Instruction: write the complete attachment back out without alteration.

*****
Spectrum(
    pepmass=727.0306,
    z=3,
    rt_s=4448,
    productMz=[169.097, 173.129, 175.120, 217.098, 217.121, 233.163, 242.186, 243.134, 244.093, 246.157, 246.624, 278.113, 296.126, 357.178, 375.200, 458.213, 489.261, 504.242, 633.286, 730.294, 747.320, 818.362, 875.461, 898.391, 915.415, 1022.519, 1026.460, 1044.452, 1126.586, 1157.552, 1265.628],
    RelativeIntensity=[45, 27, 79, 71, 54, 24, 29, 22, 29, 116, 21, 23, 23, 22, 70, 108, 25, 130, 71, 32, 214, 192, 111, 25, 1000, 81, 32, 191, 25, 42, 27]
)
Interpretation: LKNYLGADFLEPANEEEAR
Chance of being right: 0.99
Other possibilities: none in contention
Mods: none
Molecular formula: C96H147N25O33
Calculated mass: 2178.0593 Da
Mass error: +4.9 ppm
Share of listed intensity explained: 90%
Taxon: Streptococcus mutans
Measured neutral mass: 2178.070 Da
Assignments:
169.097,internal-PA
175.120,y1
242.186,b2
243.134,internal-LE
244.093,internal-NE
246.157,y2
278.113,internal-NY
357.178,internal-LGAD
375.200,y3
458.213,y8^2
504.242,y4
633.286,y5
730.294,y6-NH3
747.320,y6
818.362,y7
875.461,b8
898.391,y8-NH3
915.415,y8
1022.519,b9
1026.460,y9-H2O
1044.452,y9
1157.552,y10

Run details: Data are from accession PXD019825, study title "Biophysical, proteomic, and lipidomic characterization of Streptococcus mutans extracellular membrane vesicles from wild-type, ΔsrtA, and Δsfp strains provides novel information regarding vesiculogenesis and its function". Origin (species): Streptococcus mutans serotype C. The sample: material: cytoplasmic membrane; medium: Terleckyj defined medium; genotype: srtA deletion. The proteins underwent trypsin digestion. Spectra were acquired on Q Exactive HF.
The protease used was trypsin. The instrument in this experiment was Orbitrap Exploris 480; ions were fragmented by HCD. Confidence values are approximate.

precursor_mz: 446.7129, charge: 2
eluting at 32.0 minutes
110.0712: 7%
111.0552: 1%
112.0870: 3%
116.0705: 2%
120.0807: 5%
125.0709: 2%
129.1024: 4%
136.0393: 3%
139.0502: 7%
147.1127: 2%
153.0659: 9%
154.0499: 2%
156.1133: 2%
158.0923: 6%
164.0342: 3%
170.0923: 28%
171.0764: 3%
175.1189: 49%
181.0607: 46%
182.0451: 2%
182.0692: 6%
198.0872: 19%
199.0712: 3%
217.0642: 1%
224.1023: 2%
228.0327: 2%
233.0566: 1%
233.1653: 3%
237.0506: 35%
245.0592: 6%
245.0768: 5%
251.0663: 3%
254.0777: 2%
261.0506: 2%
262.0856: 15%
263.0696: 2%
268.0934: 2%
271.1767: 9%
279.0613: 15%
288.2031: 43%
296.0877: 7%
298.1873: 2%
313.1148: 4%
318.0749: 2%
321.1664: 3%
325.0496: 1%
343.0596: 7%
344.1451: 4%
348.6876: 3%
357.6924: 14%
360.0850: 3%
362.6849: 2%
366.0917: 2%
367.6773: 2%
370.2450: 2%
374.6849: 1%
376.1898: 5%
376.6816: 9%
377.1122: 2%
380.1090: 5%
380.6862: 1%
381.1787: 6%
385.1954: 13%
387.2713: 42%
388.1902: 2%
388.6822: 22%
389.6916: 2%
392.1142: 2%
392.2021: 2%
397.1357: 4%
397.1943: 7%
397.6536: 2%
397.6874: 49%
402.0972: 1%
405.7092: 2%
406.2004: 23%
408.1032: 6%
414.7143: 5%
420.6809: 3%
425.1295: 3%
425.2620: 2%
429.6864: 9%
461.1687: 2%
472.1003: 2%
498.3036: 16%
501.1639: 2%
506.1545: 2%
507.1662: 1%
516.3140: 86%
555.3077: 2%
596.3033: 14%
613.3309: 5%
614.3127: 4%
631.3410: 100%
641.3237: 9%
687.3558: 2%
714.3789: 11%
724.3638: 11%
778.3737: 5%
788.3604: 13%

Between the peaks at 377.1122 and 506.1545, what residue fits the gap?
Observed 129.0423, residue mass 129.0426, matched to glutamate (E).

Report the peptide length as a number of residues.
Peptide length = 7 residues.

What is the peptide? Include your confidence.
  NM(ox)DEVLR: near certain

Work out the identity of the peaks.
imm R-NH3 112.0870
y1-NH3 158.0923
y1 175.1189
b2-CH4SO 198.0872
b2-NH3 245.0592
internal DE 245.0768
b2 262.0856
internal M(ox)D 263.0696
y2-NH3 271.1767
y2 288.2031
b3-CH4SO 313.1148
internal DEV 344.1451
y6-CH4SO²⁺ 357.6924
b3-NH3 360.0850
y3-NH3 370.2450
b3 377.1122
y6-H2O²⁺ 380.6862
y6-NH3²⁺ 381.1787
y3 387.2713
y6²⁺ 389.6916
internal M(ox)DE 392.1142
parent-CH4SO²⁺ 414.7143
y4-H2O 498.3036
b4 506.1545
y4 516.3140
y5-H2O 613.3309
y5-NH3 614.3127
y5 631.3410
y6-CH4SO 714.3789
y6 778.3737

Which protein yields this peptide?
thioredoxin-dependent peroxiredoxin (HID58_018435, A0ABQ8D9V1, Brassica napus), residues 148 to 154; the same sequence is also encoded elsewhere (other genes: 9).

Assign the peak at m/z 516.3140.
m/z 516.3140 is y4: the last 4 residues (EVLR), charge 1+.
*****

Spectrum(
    pepmass=727.0306,
    z=3,
    rt_s=4448,
    productMz=[169.097, 173.129, 175.120, 217.098, 217.121, 233.163, 242.186, 243.134, 244.093, 246.157, 246.624, 278.113, 296.126, 357.178, 375.200, 458.213, 489.261, 504.242, 633.286, 730.294, 747.320, 818.362, 875.461, 898.391, 915.415, 1022.519, 1026.460, 1044.452, 1126.586, 1157.552, 1265.628],
    RelativeIntensity=[45, 27, 79, 71, 54, 24, 29, 22, 29, 116, 21, 23, 23, 22, 70, 108, 25, 130, 71, 32, 214, 192, 111, 25, 1000, 81, 32, 191, 25, 42, 27]
)
Interpretation: LKNYLGADFLEPANEEEAR
Chance of being right: 0.99
Other possibilities: none in contention
Mods: none
Molecular formula: C96H147N25O33
Calculated mass: 2178.0593 Da
Mass error: +4.9 ppm
Share of listed intensity explained: 90%
Taxon: Streptococcus mutans
Measured neutral mass: 2178.070 Da
Assignments:
169.097,internal-PA
175.120,y1
242.186,b2
243.134,internal-LE
244.093,internal-NE
246.157,y2
278.113,internal-NY
357.178,internal-LGAD
375.200,y3
458.213,y8^2
504.242,y4
633.286,y5
730.294,y6-NH3
747.320,y6
818.362,y7
875.461,b8
898.391,y8-NH3
915.415,y8
1022.519,b9
1026.460,y9-H2O
1044.452,y9
1157.552,y10

Run details: Data are from accession PXD019825, study title "Biophysical, proteomic, and lipidomic characterization of Streptococcus mutans extracellular membrane vesicles from wild-type, ΔsrtA, and Δsfp strains provides novel information regarding vesiculogenesis and its function". Origin (species): Streptococcus mutans serotype C. The sample: material: cytoplasmic membrane; medium: Terleckyj defined medium; genotype: srtA deletion. The proteins underwent trypsin digestion. Spectra were acquired on Q Exactive HF.
The protease used was trypsin. The instrument in this experiment was Orbitrap Exploris 480; ions were fragmented by HCD. Confidence values are approximate.

precursor_mz: 446.7129, charge: 2
eluting at 32.0 minutes
110.0712: 7%
111.0552: 1%
112.0870: 3%
116.0705: 2%
120.0807: 5%
125.0709: 2%
129.1024: 4%
136.0393: 3%
139.0502: 7%
147.1127: 2%
153.0659: 9%
154.0499: 2%
156.1133: 2%
158.0923: 6%
164.0342: 3%
170.0923: 28%
171.0764: 3%
175.1189: 49%
181.0607: 46%
182.0451: 2%
182.0692: 6%
198.0872: 19%
199.0712: 3%
217.0642: 1%
224.1023: 2%
228.0327: 2%
233.0566: 1%
233.1653: 3%
237.0506: 35%
245.0592: 6%
245.0768: 5%
251.0663: 3%
254.0777: 2%
261.0506: 2%
262.0856: 15%
263.0696: 2%
268.0934: 2%
271.1767: 9%
279.0613: 15%
288.2031: 43%
296.0877: 7%
298.1873: 2%
313.1148: 4%
318.0749: 2%
321.1664: 3%
325.0496: 1%
343.0596: 7%
344.1451: 4%
348.6876: 3%
357.6924: 14%
360.0850: 3%
362.6849: 2%
366.0917: 2%
367.6773: 2%
370.2450: 2%
374.6849: 1%
376.1898: 5%
376.6816: 9%
377.1122: 2%
380.1090: 5%
380.6862: 1%
381.1787: 6%
385.1954: 13%
387.2713: 42%
388.1902: 2%
388.6822: 22%
389.6916: 2%
392.1142: 2%
392.2021: 2%
397.1357: 4%
397.1943: 7%
397.6536: 2%
397.6874: 49%
402.0972: 1%
405.7092: 2%
406.2004: 23%
408.1032: 6%
414.7143: 5%
420.6809: 3%
425.1295: 3%
425.2620: 2%
429.6864: 9%
461.1687: 2%
472.1003: 2%
498.3036: 16%
501.1639: 2%
506.1545: 2%
507.1662: 1%
516.3140: 86%
555.3077: 2%
596.3033: 14%
613.3309: 5%
614.3127: 4%
631.3410: 100%
641.3237: 9%
687.3558: 2%
714.3789: 11%
724.3638: 11%
778.3737: 5%
788.3604: 13%

Between the peaks at 377.1122 and 506.1545, what residue fits the gap?
Observed 129.0423, residue mass 129.0426, matched to glutamate (E).

Report the peptide length as a number of residues.
Peptide length = 7 residues.

What is the peptide? Include your confidence.
  NM(ox)DEVLR: near certain

Work out the identity of the peaks.
imm R-NH3 112.0870
y1-NH3 158.0923
y1 175.1189
b2-CH4SO 198.0872
b2-NH3 245.0592
internal DE 245.0768
b2 262.0856
internal M(ox)D 263.0696
y2-NH3 271.1767
y2 288.2031
b3-CH4SO 313.1148
internal DEV 344.1451
y6-CH4SO²⁺ 357.6924
b3-NH3 360.0850
y3-NH3 370.2450
b3 377.1122
y6-H2O²⁺ 380.6862
y6-NH3²⁺ 381.1787
y3 387.2713
y6²⁺ 389.6916
internal M(ox)DE 392.1142
parent-CH4SO²⁺ 414.7143
y4-H2O 498.3036
b4 506.1545
y4 516.3140
y5-H2O 613.3309
y5-NH3 614.3127
y5 631.3410
y6-CH4SO 714.3789
y6 778.3737

Which protein yields this peptide?
thioredoxin-dependent peroxiredoxin (HID58_018435, A0ABQ8D9V1, Brassica napus), residues 148 to 154; the same sequence is also encoded elsewhere (other genes: 9).

Assign the peak at m/z 516.3140.
m/z 516.3140 is y4: the last 4 residues (EVLR), charge 1+.